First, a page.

Night, Mother at Hampstead Theatre
Night, Mother begins with a declaration that no parent wants to hear: “I’m going to kill myself, Mamma”, Jessie announces one evening as her mother, Thelma, reminds her to order more Hershey Bars from the supermarket. “But I’m going to do what I can before I go. We’re not just going to sit around tonight”. What follows is a hauntingly heavy evening, where a desperate mother pleads a daughter to stay in a world she finds cold and inhospitable, and a daughter begs her mother not to save her but to understand.
The Pulitzer Prize-winning drama from Marsha Norman first graced the main stage at Hampstead Theatre in 1985. 35 years later, the play’s bleak depiction of mental health and conflicting family relationships feels a little stilted. This is somewhat surprising, given the timely nature of the production’s return to the stage. After all, a story that focuses on isolation and the implications it has on mental health should feel all too familiar in the wake of the Covid-19 pandemic. Yet, there seems to be something of a distance between the audience and the story being told – a clear indication that the discourse surrounding mental health on the stage has shifted significantly.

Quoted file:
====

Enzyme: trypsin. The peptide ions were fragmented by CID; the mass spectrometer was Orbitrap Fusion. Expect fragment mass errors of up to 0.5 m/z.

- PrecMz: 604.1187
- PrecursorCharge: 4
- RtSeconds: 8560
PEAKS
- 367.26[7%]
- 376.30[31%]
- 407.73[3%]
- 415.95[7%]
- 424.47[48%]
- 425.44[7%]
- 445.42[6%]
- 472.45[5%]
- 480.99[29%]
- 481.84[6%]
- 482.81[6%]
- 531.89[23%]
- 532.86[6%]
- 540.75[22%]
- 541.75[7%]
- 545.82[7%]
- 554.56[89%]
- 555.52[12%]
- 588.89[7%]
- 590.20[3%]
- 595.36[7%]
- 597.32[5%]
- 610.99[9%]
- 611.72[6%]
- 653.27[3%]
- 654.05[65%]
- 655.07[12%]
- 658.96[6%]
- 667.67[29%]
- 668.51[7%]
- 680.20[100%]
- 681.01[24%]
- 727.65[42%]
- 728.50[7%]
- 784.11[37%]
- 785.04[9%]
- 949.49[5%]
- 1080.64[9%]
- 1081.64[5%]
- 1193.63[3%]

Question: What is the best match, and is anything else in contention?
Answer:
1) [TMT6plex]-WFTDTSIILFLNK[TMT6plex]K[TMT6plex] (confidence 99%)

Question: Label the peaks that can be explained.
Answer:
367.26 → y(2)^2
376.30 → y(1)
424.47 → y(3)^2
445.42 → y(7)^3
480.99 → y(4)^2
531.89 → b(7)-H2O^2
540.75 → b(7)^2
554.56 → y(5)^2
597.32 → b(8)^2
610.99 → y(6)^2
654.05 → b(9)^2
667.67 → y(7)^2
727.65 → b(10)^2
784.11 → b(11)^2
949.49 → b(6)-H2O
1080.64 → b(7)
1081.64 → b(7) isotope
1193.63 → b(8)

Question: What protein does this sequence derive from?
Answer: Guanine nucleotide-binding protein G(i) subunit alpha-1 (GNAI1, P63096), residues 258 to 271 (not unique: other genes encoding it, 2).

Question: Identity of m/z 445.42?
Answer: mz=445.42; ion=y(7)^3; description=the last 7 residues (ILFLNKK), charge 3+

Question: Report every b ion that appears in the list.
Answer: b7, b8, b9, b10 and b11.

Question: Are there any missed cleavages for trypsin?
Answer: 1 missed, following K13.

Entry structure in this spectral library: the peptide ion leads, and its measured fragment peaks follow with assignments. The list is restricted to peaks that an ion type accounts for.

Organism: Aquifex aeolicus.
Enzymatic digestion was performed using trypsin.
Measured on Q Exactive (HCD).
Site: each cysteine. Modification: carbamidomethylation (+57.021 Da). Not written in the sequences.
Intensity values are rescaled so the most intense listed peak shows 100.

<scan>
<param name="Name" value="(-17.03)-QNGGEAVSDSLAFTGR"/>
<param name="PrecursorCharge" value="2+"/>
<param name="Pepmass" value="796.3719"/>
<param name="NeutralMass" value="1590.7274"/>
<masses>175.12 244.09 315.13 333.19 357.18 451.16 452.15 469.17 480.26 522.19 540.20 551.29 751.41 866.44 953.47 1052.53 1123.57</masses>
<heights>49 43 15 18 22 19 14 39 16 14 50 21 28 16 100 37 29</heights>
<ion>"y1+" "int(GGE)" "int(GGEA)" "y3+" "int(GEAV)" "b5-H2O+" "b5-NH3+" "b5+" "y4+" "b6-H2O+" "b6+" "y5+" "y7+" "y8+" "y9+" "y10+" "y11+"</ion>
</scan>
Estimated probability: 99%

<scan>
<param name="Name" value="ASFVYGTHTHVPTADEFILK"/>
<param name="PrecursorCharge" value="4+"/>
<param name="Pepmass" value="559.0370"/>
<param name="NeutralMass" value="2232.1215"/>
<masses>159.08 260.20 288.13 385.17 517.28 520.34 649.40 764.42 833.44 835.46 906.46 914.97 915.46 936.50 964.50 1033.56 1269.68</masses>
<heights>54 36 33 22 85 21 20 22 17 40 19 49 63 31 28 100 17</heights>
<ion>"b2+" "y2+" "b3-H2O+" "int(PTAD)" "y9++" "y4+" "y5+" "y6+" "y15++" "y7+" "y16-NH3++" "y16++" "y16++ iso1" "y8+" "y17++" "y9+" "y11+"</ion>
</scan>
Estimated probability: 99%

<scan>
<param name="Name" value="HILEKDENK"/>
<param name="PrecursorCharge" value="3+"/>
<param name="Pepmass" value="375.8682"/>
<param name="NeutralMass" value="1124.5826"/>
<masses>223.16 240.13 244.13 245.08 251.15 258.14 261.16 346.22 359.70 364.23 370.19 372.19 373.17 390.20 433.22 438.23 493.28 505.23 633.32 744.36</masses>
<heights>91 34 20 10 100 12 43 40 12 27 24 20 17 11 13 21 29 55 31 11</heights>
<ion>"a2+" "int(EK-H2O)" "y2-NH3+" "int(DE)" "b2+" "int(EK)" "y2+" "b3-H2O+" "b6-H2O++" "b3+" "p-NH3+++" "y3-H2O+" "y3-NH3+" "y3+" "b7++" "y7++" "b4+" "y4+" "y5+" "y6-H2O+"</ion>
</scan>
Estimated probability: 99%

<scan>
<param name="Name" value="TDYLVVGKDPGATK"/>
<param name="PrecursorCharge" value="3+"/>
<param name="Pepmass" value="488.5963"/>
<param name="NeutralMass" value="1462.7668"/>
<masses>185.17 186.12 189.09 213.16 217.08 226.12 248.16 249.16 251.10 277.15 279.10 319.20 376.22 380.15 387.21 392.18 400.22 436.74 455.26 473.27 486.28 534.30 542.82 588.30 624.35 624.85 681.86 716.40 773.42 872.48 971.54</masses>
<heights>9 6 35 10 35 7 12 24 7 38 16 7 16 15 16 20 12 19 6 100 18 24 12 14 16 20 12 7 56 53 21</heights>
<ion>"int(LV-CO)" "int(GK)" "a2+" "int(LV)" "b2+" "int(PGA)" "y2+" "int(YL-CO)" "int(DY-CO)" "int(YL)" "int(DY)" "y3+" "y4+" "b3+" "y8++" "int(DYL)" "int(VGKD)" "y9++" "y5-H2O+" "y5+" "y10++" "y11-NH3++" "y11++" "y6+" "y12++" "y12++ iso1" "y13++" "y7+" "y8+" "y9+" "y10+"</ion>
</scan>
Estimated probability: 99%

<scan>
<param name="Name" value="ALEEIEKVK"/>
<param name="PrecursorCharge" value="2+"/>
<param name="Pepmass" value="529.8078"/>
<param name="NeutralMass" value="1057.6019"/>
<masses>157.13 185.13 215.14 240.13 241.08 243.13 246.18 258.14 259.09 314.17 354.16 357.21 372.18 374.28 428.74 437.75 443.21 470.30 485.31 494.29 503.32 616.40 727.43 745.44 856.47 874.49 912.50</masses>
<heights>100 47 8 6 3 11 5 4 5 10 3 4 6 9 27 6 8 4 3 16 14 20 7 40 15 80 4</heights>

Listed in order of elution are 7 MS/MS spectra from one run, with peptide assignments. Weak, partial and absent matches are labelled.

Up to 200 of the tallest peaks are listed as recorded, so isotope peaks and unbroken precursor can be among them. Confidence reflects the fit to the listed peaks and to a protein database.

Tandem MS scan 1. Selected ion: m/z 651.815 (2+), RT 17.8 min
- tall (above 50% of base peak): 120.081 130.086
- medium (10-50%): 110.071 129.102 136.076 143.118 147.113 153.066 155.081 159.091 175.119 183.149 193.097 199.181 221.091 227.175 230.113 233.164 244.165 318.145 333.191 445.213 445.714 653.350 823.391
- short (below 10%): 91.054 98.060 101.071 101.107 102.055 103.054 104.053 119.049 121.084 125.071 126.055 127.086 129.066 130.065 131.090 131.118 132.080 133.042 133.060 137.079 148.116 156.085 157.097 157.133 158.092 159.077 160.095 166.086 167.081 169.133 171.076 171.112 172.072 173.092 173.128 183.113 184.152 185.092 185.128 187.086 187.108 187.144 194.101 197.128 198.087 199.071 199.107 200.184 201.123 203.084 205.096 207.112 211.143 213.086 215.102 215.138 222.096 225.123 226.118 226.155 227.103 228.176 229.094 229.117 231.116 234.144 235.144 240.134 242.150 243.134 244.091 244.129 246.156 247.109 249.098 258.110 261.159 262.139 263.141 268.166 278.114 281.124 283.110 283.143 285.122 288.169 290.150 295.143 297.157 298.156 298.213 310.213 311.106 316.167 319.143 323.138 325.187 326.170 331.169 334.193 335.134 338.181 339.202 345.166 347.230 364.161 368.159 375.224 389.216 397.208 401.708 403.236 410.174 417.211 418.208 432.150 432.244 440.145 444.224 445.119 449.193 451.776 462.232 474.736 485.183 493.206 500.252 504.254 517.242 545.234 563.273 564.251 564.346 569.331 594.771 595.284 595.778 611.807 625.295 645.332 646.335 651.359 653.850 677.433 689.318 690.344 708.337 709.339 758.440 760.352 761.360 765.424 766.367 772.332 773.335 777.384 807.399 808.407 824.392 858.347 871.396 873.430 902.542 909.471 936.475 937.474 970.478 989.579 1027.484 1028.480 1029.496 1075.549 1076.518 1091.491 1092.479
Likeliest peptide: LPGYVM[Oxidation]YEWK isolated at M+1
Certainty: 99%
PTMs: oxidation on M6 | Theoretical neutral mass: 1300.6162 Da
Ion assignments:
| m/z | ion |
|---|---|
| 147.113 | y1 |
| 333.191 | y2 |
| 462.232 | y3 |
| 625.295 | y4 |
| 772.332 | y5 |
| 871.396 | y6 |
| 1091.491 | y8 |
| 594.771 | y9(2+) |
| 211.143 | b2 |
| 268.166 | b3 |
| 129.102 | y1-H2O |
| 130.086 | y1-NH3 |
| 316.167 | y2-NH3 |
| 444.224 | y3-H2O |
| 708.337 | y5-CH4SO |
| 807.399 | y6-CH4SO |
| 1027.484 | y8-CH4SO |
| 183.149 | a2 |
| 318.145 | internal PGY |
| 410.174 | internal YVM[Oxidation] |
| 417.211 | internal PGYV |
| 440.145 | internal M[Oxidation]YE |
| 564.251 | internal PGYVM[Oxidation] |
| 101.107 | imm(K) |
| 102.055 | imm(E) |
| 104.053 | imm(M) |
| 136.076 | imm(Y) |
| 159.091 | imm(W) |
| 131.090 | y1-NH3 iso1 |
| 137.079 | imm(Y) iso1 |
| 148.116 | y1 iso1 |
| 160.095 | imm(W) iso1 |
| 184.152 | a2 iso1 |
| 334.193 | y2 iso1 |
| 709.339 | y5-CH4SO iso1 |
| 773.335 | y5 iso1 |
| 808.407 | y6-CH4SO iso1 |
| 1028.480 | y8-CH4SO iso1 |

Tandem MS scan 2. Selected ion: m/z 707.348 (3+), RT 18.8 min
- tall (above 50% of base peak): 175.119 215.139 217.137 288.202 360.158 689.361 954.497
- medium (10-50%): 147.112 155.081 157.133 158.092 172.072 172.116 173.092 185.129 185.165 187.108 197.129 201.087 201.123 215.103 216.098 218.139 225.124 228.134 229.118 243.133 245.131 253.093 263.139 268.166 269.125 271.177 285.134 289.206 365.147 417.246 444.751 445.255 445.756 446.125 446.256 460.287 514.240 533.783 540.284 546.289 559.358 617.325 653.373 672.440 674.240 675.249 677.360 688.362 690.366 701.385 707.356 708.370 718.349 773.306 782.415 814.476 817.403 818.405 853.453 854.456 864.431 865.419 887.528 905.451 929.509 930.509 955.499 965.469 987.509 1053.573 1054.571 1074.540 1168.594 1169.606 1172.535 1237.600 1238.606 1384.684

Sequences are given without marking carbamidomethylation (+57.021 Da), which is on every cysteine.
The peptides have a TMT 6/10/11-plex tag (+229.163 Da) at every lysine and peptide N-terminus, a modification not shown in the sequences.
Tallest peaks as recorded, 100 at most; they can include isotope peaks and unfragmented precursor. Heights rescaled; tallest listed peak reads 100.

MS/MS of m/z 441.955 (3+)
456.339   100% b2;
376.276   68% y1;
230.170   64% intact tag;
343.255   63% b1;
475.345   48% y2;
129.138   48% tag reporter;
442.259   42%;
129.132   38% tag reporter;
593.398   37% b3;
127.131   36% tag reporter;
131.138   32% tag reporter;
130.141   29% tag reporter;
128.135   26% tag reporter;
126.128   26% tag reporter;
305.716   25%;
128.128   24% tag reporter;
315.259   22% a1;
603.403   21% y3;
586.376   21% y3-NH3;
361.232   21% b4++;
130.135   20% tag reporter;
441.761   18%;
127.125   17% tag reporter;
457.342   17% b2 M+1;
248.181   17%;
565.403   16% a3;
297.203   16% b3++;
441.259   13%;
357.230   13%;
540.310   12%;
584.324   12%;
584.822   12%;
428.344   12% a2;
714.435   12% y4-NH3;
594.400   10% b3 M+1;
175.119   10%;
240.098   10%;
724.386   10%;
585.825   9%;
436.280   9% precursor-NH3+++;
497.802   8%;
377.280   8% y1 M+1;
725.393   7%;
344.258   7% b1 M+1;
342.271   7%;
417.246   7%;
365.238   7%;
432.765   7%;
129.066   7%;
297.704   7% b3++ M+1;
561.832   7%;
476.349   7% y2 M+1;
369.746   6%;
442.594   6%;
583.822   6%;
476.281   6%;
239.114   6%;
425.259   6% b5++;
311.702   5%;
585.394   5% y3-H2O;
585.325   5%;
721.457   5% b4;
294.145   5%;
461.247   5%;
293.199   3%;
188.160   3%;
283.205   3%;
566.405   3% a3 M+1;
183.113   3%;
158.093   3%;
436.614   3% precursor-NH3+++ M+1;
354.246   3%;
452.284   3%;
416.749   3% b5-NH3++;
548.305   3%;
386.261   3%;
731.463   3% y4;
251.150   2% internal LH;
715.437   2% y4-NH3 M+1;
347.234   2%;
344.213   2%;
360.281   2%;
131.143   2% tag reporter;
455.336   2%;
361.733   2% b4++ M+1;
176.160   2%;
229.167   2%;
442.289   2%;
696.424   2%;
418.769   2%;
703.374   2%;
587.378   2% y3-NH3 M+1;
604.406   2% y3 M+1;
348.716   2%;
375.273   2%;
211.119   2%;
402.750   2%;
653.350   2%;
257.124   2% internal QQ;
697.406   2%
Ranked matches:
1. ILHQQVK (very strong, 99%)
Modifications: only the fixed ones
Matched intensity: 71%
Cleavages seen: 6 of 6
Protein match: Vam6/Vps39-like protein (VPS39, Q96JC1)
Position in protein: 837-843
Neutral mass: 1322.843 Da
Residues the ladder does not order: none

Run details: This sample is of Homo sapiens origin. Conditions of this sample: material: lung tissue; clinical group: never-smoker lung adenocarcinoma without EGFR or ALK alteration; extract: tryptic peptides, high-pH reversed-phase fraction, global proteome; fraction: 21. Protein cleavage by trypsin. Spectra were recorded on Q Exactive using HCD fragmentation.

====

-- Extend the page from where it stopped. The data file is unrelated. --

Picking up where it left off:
Nevertheless, if accepted for what it is (a quiet and tense depiction of a mother-daughter relationship) the production remains enthralling, largely due to the stellar performances from Rebecca Night and Stockard Channing as Jessie and Thelma. Throughout, Night brings a disturbing sense of calm and finality to Jessie, wherein her emotions are constantly threatening to spill over. As a result, the performance feels much more realistic than overly emotive presentations of spiralling mental health. Channing is no stranger to excellence, with a decades-long career on both stage and screen to prove it. As a result, it’s hardly surprising that her heart-wrenching portrayal of Thelma breathes new energy into the script.
With thoughtful and sensitive direction from Roxana Silbert and homely stage design from Ti Green, Night, Mother brings a certain solemnity to a night at the theatre – but this is not necessarily a bad thing. Stories about mental health are more important than ever, and the severity echoed in the production is reminiscent of real struggles. Therefore, as the audience aches for a reprieve from the tension, the small moments of the comedy in the script only offer a few seconds of release before we are drawn back into the dark once again.
In short, Night, Mother is a powerful production that addresses the need for better mental health support – both when the text was written and in the present day.
Night, Mother is at Hampstead Theatre from 22nd October until 4th December 2021. For further information or to book visit the theatre’s website here.